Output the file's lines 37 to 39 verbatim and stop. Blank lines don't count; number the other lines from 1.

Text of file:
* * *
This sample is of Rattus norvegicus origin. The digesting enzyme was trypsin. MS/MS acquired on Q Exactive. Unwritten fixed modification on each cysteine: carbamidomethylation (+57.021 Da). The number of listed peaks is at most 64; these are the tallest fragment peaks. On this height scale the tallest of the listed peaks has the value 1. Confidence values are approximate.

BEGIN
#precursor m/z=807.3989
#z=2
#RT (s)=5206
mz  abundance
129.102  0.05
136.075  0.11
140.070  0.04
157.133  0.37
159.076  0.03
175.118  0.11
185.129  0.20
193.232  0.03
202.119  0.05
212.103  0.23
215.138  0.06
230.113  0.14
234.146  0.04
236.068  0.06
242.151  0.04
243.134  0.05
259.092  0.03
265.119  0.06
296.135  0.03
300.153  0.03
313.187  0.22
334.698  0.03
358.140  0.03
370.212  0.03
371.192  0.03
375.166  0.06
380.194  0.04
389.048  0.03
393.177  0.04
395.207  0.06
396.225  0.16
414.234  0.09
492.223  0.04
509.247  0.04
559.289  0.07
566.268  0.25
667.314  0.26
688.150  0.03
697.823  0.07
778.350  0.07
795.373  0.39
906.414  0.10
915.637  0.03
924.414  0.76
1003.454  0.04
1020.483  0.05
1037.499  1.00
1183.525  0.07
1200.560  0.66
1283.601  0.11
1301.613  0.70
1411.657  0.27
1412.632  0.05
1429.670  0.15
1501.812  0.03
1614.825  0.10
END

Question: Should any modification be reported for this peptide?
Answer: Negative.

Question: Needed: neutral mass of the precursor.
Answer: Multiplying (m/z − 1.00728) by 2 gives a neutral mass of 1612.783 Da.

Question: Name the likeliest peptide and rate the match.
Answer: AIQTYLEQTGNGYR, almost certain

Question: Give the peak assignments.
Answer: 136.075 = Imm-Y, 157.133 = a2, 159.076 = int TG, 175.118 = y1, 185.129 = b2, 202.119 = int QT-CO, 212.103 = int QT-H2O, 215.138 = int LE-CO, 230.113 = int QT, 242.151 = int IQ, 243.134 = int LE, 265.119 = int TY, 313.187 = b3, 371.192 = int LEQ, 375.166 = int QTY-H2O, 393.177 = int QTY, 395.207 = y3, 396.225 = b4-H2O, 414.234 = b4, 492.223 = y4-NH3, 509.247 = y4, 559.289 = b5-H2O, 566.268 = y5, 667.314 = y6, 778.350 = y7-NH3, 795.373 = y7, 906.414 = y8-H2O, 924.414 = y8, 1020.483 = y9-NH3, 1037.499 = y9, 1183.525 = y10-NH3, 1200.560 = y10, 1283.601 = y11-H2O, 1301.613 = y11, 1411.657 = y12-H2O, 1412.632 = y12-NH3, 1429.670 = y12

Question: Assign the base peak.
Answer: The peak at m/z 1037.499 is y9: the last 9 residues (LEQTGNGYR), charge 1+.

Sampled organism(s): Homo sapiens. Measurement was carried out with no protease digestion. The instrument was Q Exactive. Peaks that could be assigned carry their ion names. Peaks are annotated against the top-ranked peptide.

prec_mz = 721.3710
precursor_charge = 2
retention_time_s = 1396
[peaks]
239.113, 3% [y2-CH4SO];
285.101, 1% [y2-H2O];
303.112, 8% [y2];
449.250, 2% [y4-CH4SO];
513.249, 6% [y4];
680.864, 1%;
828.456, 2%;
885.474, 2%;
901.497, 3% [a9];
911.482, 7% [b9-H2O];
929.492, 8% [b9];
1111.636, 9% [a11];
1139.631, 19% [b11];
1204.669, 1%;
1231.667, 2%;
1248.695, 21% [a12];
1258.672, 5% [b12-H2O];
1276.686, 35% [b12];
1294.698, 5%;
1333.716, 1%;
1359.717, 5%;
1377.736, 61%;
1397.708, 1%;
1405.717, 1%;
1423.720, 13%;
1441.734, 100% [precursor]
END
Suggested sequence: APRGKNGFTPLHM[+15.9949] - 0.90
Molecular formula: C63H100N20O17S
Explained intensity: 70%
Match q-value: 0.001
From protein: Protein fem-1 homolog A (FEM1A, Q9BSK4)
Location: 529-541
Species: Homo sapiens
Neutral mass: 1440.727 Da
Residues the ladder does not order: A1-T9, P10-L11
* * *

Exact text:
396.225  0.16
414.234  0.09
492.223  0.04